It’s Time To End Standardized Testing

“The digital SAT will be easier to take, easier to give, and more relevant.”

When College Board announced that the SAT would be going online, VP of College Readiness Assessment Priscilla Rodriguez released her statement about the updated exam. The SAT is going under severe changes–not only will it be online, but the test will be shorter, and all math questions will be calculator-active. But is this change a sign that testing will adapt to modern times or a warning that the SAT is growing obsolete? 

Students have long hated standardized tests, especially the SAT and ACT college entrance exams. Recent studies show learned that these exams cause student stress levels to skyrocket. Can we accurately measure intelligence and potential through a few hours of multiple-choice questions? Professionals say it isn’t possible. When you’re sitting in a crowded room, panicking while trying to complete hours of testing that determines your future, all you’re learning is stress management. You could get straight A’s in class and completely fail your SAT, making it a terrible indicator for colleges.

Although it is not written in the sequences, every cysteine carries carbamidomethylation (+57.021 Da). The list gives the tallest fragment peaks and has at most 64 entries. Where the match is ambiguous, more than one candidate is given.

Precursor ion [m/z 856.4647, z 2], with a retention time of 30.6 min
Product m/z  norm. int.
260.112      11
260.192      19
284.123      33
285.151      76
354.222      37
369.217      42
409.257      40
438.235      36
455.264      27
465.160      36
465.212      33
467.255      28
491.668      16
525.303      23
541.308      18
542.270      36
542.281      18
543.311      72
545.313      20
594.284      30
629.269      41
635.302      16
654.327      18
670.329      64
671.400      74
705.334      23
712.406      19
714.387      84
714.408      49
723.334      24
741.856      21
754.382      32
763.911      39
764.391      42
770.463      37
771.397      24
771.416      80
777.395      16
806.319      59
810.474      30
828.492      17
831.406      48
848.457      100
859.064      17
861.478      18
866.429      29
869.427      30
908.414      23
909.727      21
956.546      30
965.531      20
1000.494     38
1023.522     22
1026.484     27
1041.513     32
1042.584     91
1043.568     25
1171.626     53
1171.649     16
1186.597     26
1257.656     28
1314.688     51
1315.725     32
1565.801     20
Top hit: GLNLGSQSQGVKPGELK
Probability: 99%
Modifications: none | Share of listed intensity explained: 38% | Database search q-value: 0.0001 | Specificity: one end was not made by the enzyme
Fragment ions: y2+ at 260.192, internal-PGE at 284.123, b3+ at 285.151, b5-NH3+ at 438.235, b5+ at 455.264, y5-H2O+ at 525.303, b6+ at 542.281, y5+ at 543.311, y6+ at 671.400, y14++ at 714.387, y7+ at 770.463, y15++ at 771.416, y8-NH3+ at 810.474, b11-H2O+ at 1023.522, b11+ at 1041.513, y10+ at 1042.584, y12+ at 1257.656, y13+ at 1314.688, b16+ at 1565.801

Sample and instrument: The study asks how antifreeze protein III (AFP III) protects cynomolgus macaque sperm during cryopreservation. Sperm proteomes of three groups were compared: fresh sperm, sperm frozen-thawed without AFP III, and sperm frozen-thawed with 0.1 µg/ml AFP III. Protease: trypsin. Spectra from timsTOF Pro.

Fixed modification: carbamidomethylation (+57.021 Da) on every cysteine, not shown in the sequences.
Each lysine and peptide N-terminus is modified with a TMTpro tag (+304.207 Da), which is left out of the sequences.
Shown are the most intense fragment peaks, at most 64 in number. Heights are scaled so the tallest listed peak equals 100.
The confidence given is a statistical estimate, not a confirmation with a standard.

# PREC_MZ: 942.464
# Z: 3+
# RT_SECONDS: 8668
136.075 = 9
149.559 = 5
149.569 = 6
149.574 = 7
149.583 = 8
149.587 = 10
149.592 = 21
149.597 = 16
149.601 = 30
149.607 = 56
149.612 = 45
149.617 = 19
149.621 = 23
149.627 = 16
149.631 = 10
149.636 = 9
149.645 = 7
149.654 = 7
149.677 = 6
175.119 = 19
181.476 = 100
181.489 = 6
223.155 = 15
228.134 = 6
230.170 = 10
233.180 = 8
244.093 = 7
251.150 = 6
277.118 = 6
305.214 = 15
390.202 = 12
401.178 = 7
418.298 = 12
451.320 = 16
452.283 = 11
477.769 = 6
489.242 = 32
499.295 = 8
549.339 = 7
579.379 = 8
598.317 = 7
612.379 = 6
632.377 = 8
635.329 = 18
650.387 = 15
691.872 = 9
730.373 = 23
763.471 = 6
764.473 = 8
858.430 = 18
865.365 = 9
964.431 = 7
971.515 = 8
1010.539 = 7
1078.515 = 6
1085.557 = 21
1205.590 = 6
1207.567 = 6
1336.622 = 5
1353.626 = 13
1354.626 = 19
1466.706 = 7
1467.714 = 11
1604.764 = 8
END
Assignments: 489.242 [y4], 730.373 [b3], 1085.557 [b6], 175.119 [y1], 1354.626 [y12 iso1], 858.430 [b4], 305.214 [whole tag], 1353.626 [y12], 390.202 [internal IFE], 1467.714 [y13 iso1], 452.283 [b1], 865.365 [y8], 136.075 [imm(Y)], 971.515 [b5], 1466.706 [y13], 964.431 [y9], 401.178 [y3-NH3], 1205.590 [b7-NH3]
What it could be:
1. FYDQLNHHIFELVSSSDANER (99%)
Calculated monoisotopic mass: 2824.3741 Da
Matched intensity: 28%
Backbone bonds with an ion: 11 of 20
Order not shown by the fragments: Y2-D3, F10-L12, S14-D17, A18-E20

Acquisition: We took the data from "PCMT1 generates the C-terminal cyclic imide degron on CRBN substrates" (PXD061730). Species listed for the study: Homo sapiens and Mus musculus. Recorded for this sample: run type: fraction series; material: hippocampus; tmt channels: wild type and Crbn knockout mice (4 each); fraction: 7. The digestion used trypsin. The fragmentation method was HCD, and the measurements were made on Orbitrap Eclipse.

Not only are standardized tests stressful and inaccurate, but it’s also inherently unfair. Most students from lower-income families (often those of color) receive a different standard of education compared to those better off financially. These low-income students are already at a disadvantage, but many also can’t afford the tutors and lessons that higher-earning families can provide. And the SAT and ACT themselves have admissions fees, making the process inherently classist. 

Using standardized exams for college is an outdated system, and more and more schools recognize it as such. Currently, there are hundreds of test-optional colleges. However, removing tests as a requirement only makes the application process more competitive. Many students submit their scores anyways to try and get ahead. Now’s the time for the College Board and ACT to stop trying to adjust their tests and instead work to adjust application criteria. These exams are inaccurate, stress-inducing, and unfair for students. No amount of changes will make the SAT relevant again; instead, we need to focus on reforming the system.